Posted by: bellevue on June 18, 2006 11:29 AM


Taiwan is not a country, it's a part of China (PRC or ROC). You should get a life.

- Staunch Nationalist.

Posted by: Staunch Nationalist on June 19, 2006 8:48 AM

Staunch Nationalist: It will be after you invade and conquer it (if you win), like in Tibet. Not now. Good luck

Posted by: bellevue on June 19, 2006 2:32 PM

Taiwan is a country (full name ROC) whilst china is another country (full name PRC). Get a life and stop being a silly nationalistic communist.


Posted by: Nationalistic pig? on June 19, 2006 6:16 PM

My partner is chinese witha rural hukou. I've a work permit in Hong Kong. I'm Indian national. How could she join me in Hong Kong? What is the longest visa she could get if I sponsor her? She has Chinese passport. Does she has to return to her local area to get visa or could she get a visa on arrival?

Posted by: krrish on July 16, 2006 12:15 AM

Universal Declaration of Human Rights
Article 13. (1) Everyone has the right to freedom of movement and residence within the borders of each state.

Posted by: UDHR on November 8, 2006 11:37 PM

???="hukoubo", it means the householder register. it's important for chinese people.

Posted by: yekee on December 8, 2006 1:47 PM

For any one who may still stumble onto this site after discussions ended a year ago:
The HuKou system isn't unique to China only.
Very similar systems are found in South Korea and Japan as a social management method, of course in a less restricting forms. You will find that that while it no longer infringes on certain rights of individuals there, moving, education, healthcare and getting married means much much more bureaucracy associated with your Hukou, or change of Hukou.

Posted by: rio on February 12, 2007 4:49 PM

Hi, I have a question about the Hukou and how does it work for jobs... what are the diferences that you mention ??


Posted by: Anna on January 18, 2008 7:11 AM

First of all, the UN Human Rights do not apply to countries that deliberately object to them.

The Hukou system seems to be a very complex and nerve-racking practice indeed. However, I don't believe that "discrimination" is the most adequate term to characterize it. As everybody knows, China is regarded as a country full of disparities or even inconsistencies. Based on this assumption, I - when looking at China-related issues - look at China not as one country but as a large area enclosing many smaller regions, all of which may well be regarded as a country of their own. China is a territory much too large to be managed by one government, and the administrative structure in place (central vs. provincial governments) indicates that in practice, provinces have a country-like status. Thus, crossing provincial borders is virtually equal to crossing country frontiers. Crossing country frontiers is anywhere else in the world as difficult as in China. And this approach removes a lot of the accusatory sentiments against the Hukou system.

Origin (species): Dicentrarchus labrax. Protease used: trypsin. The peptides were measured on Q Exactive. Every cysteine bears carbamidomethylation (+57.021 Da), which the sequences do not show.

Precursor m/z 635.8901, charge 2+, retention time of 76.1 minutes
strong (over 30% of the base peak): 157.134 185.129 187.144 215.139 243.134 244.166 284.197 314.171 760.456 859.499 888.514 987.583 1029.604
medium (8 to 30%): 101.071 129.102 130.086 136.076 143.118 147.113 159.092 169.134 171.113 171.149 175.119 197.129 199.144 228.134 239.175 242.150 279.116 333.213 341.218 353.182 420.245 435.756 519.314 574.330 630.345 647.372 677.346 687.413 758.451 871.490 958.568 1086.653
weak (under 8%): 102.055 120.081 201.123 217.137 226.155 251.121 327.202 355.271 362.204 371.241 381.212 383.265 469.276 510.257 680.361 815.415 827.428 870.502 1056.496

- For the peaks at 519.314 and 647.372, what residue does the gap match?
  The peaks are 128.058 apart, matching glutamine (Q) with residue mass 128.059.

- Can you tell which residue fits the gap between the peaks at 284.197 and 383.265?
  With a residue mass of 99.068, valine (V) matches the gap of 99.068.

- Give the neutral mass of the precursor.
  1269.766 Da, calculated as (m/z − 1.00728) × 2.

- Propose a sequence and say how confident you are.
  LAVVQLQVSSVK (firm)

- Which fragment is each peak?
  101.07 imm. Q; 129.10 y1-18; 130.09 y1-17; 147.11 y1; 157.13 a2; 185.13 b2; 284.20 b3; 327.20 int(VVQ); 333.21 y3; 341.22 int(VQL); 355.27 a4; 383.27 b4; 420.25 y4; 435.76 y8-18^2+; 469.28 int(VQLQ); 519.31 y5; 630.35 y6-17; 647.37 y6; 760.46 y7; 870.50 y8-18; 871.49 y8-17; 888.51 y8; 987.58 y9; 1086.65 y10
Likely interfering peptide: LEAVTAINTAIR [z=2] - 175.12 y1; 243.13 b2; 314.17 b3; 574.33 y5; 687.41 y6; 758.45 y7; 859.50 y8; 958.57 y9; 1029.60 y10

Some of the writers of the previous posts have already pointed out that similar forms of "discrimination" exist in other countries as well. A couple of years ago, it wasn't that easy to move across borders within the EU, so people there were facing problems just as the Chinese do when planning on cross-border healthcare, job-hunting, studying and so on and so forth. I admit that the extent is much more severe in China, but from an overall perspective, the underlying principle of the Hukou system is not uniquely Chinese.

Apart from cross-border healthcare, which is a matter to specific to be discussed in just a few lines, the rules applicable to cross-border movement and employment are the same in China as in other places and can be summarized as follows: If you're in demand at the intended destination, you will be pulled there. But if you're not in demand, you have to fight to get yourself pushed to that place.

Posted by: DB on January 18, 2008 4:57 PM

NOT strict as you said, MANY MANY people are actually staying and working in a place where his/her Hukou is not registered, even without "temp resident permit ". This is a problem of "entitled welware" rather than a problem of "beiing legal or not".

Posted by: My view on May 29, 2008 5:39 PM

It's called household registration system. You should read some articles about the history of Hukou system first. It was designed to regulate population redistribution, as well as to facilitate collecting population statistics. However, it created inequality and segregation between rural and urban areas at the same time.

Liangpiao, a food ration stamp, was issued in 1955 because of limited food supply at the time. It's just like gasoline ration stamp. ???????,?????????????????,????????????????????????????????????,????????? ?????????????????,?????????????


P.S. Your Hukou was transferred to ?????????????????? when you graduated from SJTU.

Posted by: Jas on July 27, 2008 8:27 AM